Caroline’s Story

Caroline Rarick in rehabilitation therapy

Just one day after turning 18, in August of 2020, Caroline Rarick experienced a horrific trauma.

Celebrating the summer with her volleyball team on Lake Roaming Rock in Roaming Shores, Ohio, Caroline enjoyed the day jet skiing and tubing. Toward the end of the afternoon, around 5 p.m., her friend took off on the jet ski as Caroline stood on the back. A tubing rope got caught around Caroline’s right leg, just below the knee. She was yanked into the water and pulled by her leg for a short distance.

Caroline’s friend stopped the jet ski. Caroline looked down and saw bone with muscle hanging from her leg.

“When I first saw it I was extremely scared. I remember seeing my bone, but I think I was in shock and didn’t completely comprehend what was going on,” she said. “I didn’t feel any pain initially, but I saw the injury and I knew it was bad.”

“In case I pass out, hold me up!” Caroline told her friend as she bobbed in the water, thankfully wearing a life vest.

The pair flagged down another jet skier who pulled Caroline onto his jet ski. None of them had cell phones with them on the water. As they drove toward shore, Caroline’s friend recognized a boat passing by. She knew the owner – a doctor.

They got to the boat and discovered two doctors on board – one pediatrician and one anesthesiologist. They transferred Caroline to the boat, applied a tourniquet and called 911. The doctors detected a slight pulse in Caroline’s leg, but it was growing faint because of so much bleeding.

A blood flow scan indicating damage

An ambulance arrived and rushed Caroline to UH Geauga Medical Center, about 30 miles away. That’s where Caroline’s parents met her.

“The color in her leg was gone, it looked dead,” said her mother Jennifer.

It was decided Caroline would be transported to UH Cleveland Medical Center where a trauma team was already assembling. When she arrived, they confirmed her artery was completely severed and her tibia suffered a fracture as well.

“Caroline’s injury was extremely severe. Nearly all of the tissue and muscle were pulled from her bone, called a degloving injury,” said Vikram Kashyap, MD, Division Chief, Vascular Surgery at UH Harrington Heart & Vascular Institute. “She had lost a lot of blood, there was no pulse below the injury, and she could barely move her foot indicating either nerve damage or severe ischemia. The injury was severe enough that we were even considering amputation as the best course of action.”

Her team of vascular, orthopedic and plastic surgeons headed into the operating room at 10 p.m., five hours after the initial accident.

“Heading into the procedure I was really scared, because I finally understood how serious it was. I was terrified I was going to wake up without a leg. I asked my dad if I was going to lose my leg and he didn’t know what to say. There was a pause and that’s when Dr. Kashyap said ’we’re not scheduled for an amputation tonight.’ That calmed my nerves,” said Caroline.

During the initial operation, Dr. Kashyap and his team explored the wound, and performed a bypass of the severed artery in the right leg using a vein from the mid-thigh of her left leg. They released the fascia (thin casing of connective tissue) in the lower leg muscle compartments to relieve pressure. Then Edward Davidson, MD and the plastic surgery team performed a debridement (removal of damaged tissue or foreign objects from a wound) with coverage of the bypass.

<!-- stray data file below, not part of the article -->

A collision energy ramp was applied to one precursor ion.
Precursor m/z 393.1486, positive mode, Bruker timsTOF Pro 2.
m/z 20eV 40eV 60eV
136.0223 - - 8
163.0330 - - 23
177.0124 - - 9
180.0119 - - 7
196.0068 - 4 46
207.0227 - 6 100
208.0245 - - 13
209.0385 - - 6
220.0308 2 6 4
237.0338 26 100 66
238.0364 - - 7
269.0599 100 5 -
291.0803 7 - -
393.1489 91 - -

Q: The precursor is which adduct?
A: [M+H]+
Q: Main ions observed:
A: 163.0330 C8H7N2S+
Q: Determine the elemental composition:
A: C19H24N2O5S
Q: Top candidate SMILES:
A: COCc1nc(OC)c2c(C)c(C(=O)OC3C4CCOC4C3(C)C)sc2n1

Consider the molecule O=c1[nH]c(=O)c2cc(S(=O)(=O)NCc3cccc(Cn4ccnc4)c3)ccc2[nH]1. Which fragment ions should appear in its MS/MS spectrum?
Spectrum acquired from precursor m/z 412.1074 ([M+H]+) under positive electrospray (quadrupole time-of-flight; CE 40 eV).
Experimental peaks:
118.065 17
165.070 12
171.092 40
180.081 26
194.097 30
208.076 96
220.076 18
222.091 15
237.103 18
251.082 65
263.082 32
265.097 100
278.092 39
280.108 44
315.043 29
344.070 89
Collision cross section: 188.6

The color returned in Caroline’s leg and her pulse strengthened. Even though the initial operation appeared successful, the odds were against Caroline returning to normal function.

Caroline was in the Trauma ICU for four days. She was released from the hospital after 12 days. But she faced a long road to normalcy: multiple debridements, fasciotomy, a wound vac, a skin graft, she fought an infection and faced several more surgeries along the way. Her leg atrophied and most of her remaining muscle disappeared.

For months, Caroline worked with determination and dedication during physical therapy and at-home exercises. Over time, she built strength and graduated from a wheel chair to crutches and was walking independently by Christmastime. In April, she was cleared to attempt jogging.

Caroline missed her senior year of volleyball at Gilmore Academy, but she never lost her positivity.

“Everyone always asks me how I’ve remained so positive. Honestly, when I woke up from the initial surgery and I still had my leg I was just so happy. I was just so thankful to have a leg in the first place. That has kept me going,” said Caroline. “I don’t think it would have been the same outcome if I would have gone anywhere else. I’m so thankful to the doctors and everyone at University Hospitals.”

“2020 was a devastating year for so many people due to the pandemic,” said Dr. Kashyap. “We have seen our share of challenges at UH and many caregivers have witnessed depressing outcomes in patients. I can’t tell you how gratifying it is to see Caroline recover from a life-threatening and limb-threatening accident. She has had a miraculous outcome. She has returned to essentially a normal functional state and is ready to run and participate in competitive sports! Her resilience, positive attitude and mental fortitude should be a shining example for all of us.”

Caroline is thankful to the team of doctors who saved her leg as she prepares to walk onto the campus of Indiana University for the fall of 2021.